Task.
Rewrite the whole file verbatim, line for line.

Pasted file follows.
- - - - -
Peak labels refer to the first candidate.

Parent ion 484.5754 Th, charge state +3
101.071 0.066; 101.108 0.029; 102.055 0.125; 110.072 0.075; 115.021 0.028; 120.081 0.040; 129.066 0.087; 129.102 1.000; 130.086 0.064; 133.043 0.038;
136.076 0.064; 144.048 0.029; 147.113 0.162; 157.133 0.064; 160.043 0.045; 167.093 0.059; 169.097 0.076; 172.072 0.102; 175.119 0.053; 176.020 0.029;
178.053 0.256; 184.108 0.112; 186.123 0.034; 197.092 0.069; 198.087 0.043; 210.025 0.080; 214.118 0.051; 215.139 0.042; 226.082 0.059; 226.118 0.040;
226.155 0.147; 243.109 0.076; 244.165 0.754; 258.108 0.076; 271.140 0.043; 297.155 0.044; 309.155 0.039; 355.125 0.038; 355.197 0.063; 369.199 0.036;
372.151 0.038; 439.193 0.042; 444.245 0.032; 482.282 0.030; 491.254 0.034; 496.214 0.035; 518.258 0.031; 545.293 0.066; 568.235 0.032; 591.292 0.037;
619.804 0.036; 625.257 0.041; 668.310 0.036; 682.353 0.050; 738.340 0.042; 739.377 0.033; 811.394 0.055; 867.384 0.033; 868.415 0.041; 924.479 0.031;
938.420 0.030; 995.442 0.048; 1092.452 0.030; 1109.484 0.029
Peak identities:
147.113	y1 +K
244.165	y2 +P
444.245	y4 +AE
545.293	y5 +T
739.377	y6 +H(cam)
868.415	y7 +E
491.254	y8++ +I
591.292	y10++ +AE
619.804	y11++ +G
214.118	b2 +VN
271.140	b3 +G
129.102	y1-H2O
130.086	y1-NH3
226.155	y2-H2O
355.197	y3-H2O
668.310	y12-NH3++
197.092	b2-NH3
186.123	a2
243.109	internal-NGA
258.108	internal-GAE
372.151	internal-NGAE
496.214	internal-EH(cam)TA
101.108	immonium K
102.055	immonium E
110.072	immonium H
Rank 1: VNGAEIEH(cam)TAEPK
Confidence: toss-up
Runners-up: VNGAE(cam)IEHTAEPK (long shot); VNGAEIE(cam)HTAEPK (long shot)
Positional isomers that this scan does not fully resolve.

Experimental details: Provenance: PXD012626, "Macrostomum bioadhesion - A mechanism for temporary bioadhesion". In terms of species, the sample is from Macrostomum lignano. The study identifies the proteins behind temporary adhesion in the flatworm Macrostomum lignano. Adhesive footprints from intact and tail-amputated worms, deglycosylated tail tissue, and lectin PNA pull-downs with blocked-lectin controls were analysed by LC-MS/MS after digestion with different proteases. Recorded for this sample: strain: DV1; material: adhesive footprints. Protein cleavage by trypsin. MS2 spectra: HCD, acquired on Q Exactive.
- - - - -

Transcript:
Peak labels refer to the first candidate.

Parent ion 484.5754 Th, charge state +3
101.071 0.066; 101.108 0.029; 102.055 0.125; 110.072 0.075; 115.021 0.028; 120.081 0.040; 129.066 0.087; 129.102 1.000; 130.086 0.064; 133.043 0.038;
136.076 0.064; 144.048 0.029; 147.113 0.162; 157.133 0.064; 160.043 0.045; 167.093 0.059; 169.097 0.076; 172.072 0.102; 175.119 0.053; 176.020 0.029;
178.053 0.256; 184.108 0.112; 186.123 0.034; 197.092 0.069; 198.087 0.043; 210.025 0.080; 214.118 0.051; 215.139 0.042; 226.082 0.059; 226.118 0.040;
226.155 0.147; 243.109 0.076; 244.165 0.754; 258.108 0.076; 271.140 0.043; 297.155 0.044; 309.155 0.039; 355.125 0.038; 355.197 0.063; 369.199 0.036;
372.151 0.038; 439.193 0.042; 444.245 0.032; 482.282 0.030; 491.254 0.034; 496.214 0.035; 518.258 0.031; 545.293 0.066; 568.235 0.032; 591.292 0.037;
619.804 0.036; 625.257 0.041; 668.310 0.036; 682.353 0.050; 738.340 0.042; 739.377 0.033; 811.394 0.055; 867.384 0.033; 868.415 0.041; 924.479 0.031;
938.420 0.030; 995.442 0.048; 1092.452 0.030; 1109.484 0.029
Peak identities:
147.113	y1 +K
244.165	y2 +P
444.245	y4 +AE
545.293	y5 +T
739.377	y6 +H(cam)
868.415	y7 +E
491.254	y8++ +I
591.292	y10++ +AE
619.804	y11++ +G
214.118	b2 +VN
271.140	b3 +G
129.102	y1-H2O
130.086	y1-NH3
226.155	y2-H2O
355.197	y3-H2O
668.310	y12-NH3++
197.092	b2-NH3
186.123	a2
243.109	internal-NGA
258.108	internal-GAE
372.151	internal-NGAE
496.214	internal-EH(cam)TA
101.108	immonium K
102.055	immonium E
110.072	immonium H
Rank 1: VNGAEIEH(cam)TAEPK
Confidence: toss-up
Runners-up: VNGAE(cam)IEHTAEPK (long shot); VNGAEIE(cam)HTAEPK (long shot)
Positional isomers that this scan does not fully resolve.

Experimental details: Provenance: PXD012626, "Macrostomum bioadhesion - A mechanism for temporary bioadhesion". In terms of species, the sample is from Macrostomum lignano. The study identifies the proteins behind temporary adhesion in the flatworm Macrostomum lignano. Adhesive footprints from intact and tail-amputated worms, deglycosylated tail tissue, and lectin PNA pull-downs with blocked-lectin controls were analysed by LC-MS/MS after digestion with different proteases. Recorded for this sample: strain: DV1; material: adhesive footprints. Protein cleavage by trypsin. MS2 spectra: HCD, acquired on Q Exactive.